When I was a ‘tween and teenager, I had two best friends. The three of us were our own little clique — inseparable and bonded in a sisterly way. Having two best friends instead of one caused some problems, sure, because there was often a tension between who was closest to whom, but generally, it worked. We were the Three Musketeers. We were Huey, Dewey and Louie. We sat in the same place in the hallway of our middle- and high-school, we helped each other with homework, we had sleepovers and weekend adventures our albums are now filled with photos from confirmations to graduations to weddings.
As an adult, however, I’m blessed to have expanded that friendship circle to at least six women (not to mention a husband) with whom I confide my deepest, darkest secrets and joys. Which is better? A New York Times article on whether the “best friend” is something to be discouraged among children grabbed my attention.
While kids want a best friend, their helicopter parents and well-meaning educators are concerned that socializing as a pack might provide more emotional support, especially when emotions run high. Writes Hilary Stout:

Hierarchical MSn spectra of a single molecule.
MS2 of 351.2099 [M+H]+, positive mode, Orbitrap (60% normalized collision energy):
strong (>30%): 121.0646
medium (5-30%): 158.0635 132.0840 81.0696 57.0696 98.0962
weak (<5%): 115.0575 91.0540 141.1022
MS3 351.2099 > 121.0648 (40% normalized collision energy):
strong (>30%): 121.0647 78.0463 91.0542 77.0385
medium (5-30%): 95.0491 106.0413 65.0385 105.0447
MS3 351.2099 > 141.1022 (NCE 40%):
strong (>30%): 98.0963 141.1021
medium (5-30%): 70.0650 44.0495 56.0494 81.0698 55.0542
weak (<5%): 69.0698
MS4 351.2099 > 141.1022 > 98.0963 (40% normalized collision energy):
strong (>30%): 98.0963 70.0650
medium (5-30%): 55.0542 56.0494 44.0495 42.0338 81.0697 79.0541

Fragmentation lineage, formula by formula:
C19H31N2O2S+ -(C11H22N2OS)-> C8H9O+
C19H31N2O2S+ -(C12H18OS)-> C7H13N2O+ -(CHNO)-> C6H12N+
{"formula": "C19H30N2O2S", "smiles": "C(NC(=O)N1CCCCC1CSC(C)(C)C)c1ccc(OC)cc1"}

Most children naturally seek close friends. In a survey of nearly 3,000 Americans ages 8 to 24 conducted last year by Harris Interactive, 94 percent said they had at least one close friend. But the classic best-friend bond – the two special pals who share secrets and exploits, who gravitate to each other on the playground and who head out the door together every day after school – signals potential trouble for school officials intent on discouraging anything that hints of exclusivity, in part because of concerns about cliques and bullying.
“I think it is kids’ preference to pair up and have that one best friend. As adults – teachers and counselors – we try to encourage them not to do that,” said Christine Laycob, director of counseling at Mary Institute and St. Louis Country Day School in St. Louis. “We try to talk to kids and work with them to get them to have big groups of friends and not be so possessive about friends.”
“Parents sometimes say Johnny needs that one special friend,” she continued. “We say he doesn’t need a best friend.”
I disagree. Forming a strong bond with one or two friends is an instructive experience for children. It teaches them how to share personal elements of their lives, how to trust and what it feels like when that trust is betrayed. It teaches kids the basics of committed relationships, of consequences and honesty. Sure, parents might worry about whether a friend is a “good influence” or not – and research on the contagiousness of behavior supports that this, indeed, is a valid concern – but to try to re-engineer our children’s friendships is not only taking adult supervision of childhood a step too far, it also might undermine the ability of a generation to have deep bonding with another person as adults.
And I’ve got two best friends who will back me up on this, I bet.